Import Tenant Data

My last post was about how I got the customized data out of the tenant database into Xml files. That tenant database was from a NAV 2016 application.

I have updated the tenant database to Business Central and I need to bring in some of the data from these Xml files.

My first issue was that I needed to make these Xml files available to Business Central. I have been using Azure Blob to store files for some years now. I had both AL and C/AL code that was able to connect to the Azure Blob REST Api, but that code used DotNet variables that is no longer an option.

I did some preparation last year, when I requested Microsoft to add some functionality to the BaseApp. Using that BaseApp functionality I was able to redo my Azure Blob AL code as a clean extension.

I also wanted to put the AL code somewhere in a public place for everyone to see. And GitHub is the default code storage place. I created a project for Business Central AL.

I am hoping that this place can be the place where code examples for our Business Central community is shared and maintained. If you want to contribute then I can add you to this project, or I can approve your pull request.

I need to write another blob post about that Azure Blob and the other repositories I have created there. Hope to find time soon.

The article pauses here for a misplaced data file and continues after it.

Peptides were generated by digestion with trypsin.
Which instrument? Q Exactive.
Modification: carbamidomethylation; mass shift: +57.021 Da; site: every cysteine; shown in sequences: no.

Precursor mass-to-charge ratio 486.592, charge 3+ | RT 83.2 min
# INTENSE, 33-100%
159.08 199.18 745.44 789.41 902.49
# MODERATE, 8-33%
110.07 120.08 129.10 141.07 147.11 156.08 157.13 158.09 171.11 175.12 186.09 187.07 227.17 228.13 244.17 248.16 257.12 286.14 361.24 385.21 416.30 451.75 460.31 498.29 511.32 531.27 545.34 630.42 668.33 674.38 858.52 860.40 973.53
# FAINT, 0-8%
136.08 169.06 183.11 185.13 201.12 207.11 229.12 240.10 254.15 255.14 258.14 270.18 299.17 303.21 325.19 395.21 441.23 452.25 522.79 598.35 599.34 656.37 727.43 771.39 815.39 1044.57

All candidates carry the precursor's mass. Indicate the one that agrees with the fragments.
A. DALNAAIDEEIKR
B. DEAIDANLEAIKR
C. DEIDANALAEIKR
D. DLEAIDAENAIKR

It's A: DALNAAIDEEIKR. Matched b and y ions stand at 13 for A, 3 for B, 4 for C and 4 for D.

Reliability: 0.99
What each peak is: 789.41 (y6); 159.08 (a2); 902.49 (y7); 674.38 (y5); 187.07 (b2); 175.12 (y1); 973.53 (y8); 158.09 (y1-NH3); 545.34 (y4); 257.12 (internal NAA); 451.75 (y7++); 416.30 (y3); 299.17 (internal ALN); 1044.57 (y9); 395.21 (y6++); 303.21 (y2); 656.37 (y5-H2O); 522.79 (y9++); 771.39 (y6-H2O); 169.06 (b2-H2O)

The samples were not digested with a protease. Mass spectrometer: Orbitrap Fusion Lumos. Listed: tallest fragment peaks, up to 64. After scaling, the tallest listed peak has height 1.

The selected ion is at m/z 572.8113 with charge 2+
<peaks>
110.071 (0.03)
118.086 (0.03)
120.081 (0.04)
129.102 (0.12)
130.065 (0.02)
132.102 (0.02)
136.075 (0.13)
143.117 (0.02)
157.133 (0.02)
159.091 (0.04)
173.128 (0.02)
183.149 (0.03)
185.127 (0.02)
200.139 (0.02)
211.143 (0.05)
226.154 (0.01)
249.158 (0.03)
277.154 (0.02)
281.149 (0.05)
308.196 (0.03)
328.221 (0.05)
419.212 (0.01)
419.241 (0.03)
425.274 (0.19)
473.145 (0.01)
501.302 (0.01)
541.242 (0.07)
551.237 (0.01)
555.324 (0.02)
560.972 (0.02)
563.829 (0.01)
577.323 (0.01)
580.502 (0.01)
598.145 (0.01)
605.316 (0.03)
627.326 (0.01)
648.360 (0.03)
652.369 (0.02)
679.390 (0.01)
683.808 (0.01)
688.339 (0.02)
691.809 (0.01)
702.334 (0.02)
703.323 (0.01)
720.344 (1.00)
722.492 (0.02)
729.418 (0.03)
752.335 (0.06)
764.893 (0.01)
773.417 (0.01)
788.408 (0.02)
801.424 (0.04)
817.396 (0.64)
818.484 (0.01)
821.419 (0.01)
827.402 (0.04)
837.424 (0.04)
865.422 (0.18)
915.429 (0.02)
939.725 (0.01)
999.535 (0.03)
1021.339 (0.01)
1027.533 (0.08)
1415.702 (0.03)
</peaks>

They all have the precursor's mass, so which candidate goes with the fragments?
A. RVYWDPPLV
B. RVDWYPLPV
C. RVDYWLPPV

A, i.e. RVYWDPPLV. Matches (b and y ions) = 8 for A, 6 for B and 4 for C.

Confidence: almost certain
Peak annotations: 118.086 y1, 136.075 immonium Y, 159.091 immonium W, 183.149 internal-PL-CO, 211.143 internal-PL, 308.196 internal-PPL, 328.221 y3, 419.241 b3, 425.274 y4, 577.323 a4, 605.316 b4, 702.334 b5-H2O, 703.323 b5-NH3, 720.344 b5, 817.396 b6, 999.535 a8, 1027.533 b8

There is another repository in this project for the Import Tenant Data App. This app has an Azure Blob Connect functionality to utilize the Azure Blob app for data import.

I start by opening the Import Data Source page.

Here I find the Azure Blob Connector that self registered in the Import Data Source table.

I need to go to Process -> Setup to configure my Azure Blob container access.

The information required can be found in the Azure Portal.

Specify the container where you have uploaded all the Xml files.

Then I searched for Import Project List and create a new import project for the General Ledger. The Import Source for Azure Blob was automatically select, since that is the only one available.

Now to import the related Xml files into this project

I get a list of files from the Azure Blob and select the one I need.

The file list will open again if I have more files to import. Close the file list when finished. Back on the Import Project we should now see information from the Xml file.

For each file I need to configure the destination mapping.

If the table exists in my Business Central App then it will be automatically selected.

And I can map fields from the Xml file to the Business Central Table.

There are options to handle different data structure. One is that we can add a transformation rule directly to each field. The other one is using our own custom data upgrade app that subscribes to the events published in this app.

Four events are published, two for each field in the mapping, two before updating or inserting the database record.

Based on the information in the publishers we can do any manual data modification required. In my example the creation time was added to each G/L Entry in NAV, but is added to the G/L Register in Business Central.

From the list of tables we are able to start the data transfer. First we need to make sure that we have the correct configuration for the import. Do we want to commit during the import, do we want to create missing records in our database?

I select to commit after each 1000 records. If my data transfer stops, than I can resume from that position when I start the data transfer again.